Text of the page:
Toronto police and provincial officials are investigating the death of a four-month-old boy who died at an unlicensed home daycare earlier this month.

The baby boy was found without vital signs at an apartment building at 20 Broadoaks Dr., near Keele Street and Finch Avenue West, in north Toronto on Feb. 14.

Police spokesman Const. Victor Kwong said the boy was taken to a hospital, where he was pronounced dead.

The cause of death remains under investigation and police have classified the death as suspicious, which is standard for all deaths of children under five. According to protocol, the investigation is being done in consultation with the homicide squad, Kwong told CP24.

In a written statement, Education Minister Liz Sandals said a “preliminary review” of her ministry’s records found no previous complaints about the informal (unlicensed) home daycare where the boy died.

She said her ministry, which is responsible for child care in Ontario, launched an investigation after it learned of the infant’s death on Feb. 18.

Sandals said the education ministry will co-operate with police and any other authorities that investigate the child’s death.

“My heart goes out to the family and loved ones of the child at this devastating time,” Sandals said in the statement.

The boy is the fourth child to die at an unlicensed daycare centre in the GTA in the last seven months, the Toronto Star reported.

After the deaths of at least two young children at unlicensed child-care centres in the Toronto area, the province introduced legislation last December in an effort to toughen existing rules.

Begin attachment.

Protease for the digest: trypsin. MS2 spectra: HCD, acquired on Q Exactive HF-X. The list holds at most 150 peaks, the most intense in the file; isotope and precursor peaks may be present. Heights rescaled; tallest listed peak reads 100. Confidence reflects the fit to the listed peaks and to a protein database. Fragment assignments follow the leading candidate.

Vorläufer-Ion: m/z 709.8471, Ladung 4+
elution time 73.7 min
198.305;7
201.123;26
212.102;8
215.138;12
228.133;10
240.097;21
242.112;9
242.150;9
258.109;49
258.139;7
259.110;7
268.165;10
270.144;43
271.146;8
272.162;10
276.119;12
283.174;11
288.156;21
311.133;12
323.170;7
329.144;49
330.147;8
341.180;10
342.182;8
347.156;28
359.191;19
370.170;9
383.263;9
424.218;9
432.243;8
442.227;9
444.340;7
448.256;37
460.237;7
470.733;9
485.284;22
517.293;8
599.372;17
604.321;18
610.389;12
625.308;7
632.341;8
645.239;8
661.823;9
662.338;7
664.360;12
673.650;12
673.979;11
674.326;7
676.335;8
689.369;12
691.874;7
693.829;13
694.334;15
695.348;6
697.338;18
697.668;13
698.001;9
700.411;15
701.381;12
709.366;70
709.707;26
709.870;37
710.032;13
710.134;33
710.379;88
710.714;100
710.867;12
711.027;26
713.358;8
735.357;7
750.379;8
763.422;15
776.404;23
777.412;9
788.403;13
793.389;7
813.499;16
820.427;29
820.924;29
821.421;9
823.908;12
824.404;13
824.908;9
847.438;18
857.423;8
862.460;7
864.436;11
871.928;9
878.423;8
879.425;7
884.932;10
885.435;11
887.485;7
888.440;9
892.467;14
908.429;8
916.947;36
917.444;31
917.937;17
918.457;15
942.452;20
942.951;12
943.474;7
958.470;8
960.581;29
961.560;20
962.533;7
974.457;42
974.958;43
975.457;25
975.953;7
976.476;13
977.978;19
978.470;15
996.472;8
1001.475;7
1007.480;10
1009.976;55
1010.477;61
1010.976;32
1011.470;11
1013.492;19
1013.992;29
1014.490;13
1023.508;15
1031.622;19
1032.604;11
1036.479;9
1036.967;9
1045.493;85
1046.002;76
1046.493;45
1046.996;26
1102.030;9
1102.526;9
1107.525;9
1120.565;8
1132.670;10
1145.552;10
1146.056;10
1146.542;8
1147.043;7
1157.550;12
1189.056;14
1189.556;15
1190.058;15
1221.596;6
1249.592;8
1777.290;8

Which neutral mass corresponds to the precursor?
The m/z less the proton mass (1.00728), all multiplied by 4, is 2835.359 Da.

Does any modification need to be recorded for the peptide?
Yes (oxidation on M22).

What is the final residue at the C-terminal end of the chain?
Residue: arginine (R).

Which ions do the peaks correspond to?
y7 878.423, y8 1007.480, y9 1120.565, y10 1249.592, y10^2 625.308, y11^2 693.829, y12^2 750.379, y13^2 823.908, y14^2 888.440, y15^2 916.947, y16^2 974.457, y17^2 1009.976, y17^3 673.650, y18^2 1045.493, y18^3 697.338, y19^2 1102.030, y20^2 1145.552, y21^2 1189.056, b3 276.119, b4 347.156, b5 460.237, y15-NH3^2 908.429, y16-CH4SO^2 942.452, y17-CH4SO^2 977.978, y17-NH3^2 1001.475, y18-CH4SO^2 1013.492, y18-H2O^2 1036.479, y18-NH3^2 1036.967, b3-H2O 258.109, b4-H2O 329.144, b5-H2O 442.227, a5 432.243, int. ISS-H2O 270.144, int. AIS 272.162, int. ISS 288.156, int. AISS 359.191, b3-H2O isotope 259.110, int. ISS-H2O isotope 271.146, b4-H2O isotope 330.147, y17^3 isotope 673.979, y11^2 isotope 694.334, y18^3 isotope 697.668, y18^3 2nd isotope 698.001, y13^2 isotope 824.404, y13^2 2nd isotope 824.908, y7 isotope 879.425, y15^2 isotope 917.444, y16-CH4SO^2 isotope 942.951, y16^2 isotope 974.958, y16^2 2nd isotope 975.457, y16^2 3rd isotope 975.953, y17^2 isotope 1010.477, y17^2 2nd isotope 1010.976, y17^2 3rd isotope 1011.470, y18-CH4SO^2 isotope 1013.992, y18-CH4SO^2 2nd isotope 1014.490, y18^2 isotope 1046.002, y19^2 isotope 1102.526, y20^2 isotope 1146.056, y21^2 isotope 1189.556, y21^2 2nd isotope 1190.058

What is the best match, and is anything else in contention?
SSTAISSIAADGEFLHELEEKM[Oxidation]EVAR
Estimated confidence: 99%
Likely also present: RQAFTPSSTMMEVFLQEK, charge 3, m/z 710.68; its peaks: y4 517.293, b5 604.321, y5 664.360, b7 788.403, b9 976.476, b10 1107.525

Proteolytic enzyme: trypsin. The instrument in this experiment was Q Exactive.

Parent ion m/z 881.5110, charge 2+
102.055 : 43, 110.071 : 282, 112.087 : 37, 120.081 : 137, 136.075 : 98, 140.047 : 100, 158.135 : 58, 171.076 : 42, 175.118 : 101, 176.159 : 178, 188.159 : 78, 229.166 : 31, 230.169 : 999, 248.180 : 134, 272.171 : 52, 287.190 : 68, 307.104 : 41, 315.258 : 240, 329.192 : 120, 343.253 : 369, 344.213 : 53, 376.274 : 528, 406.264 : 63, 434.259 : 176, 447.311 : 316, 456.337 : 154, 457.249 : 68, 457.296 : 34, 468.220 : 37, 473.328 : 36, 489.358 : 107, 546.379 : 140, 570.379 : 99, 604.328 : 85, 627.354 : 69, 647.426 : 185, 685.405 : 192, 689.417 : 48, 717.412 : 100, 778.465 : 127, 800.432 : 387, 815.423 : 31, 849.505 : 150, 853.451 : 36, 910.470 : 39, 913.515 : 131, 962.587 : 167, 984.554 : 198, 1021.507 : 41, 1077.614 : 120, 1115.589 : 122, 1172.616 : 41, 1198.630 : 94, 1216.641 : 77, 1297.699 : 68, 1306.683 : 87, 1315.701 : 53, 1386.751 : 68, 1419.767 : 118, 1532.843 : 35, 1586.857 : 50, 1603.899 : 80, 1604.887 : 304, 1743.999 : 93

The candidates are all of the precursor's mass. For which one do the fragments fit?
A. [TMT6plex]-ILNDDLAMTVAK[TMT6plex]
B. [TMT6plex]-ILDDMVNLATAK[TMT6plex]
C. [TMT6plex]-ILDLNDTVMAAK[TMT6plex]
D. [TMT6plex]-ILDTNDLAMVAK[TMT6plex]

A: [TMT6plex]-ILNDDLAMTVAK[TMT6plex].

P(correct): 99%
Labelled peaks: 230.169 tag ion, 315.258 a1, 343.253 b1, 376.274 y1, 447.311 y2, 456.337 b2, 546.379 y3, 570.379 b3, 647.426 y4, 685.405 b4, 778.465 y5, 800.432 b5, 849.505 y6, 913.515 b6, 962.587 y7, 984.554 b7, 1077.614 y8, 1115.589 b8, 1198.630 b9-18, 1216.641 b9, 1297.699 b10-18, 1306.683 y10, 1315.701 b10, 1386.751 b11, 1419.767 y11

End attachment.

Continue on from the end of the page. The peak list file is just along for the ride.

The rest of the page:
The proposed changes would bring in stricter oversight of unlicensed day cares and allow provincial officials to immediately close child-care centres when child safety is at risk.

Under the current rules, people who run an unlicensed home daycare are allowed to look after no more than five children under 10, in addition to their own children.

Under the proposed changes, operators of unlicensed daycares would for the first time have to count their own children under the age of six towards the five-kid limit.

If it passes, the legislation would increase the penalties for infractions at licensed and unlicensed daycares. The Ministry of Education would be allowed to impose fines of up to $100,000 for each infraction, and the maximum court-ordered penalty would rise dramatically from $2,000 to $250,000.

In a fact sheet on its website, the Ministry of Education tells parents they should be aware that informal caregivers in Ontario are not regulated, meaning they are not licensed or inspected.

“As a result, they are not required to meet provincial standards,” the fact sheet says. “It is up to parents to research, choose and monitor their child care arrangements.”

With files from The Canadian Press.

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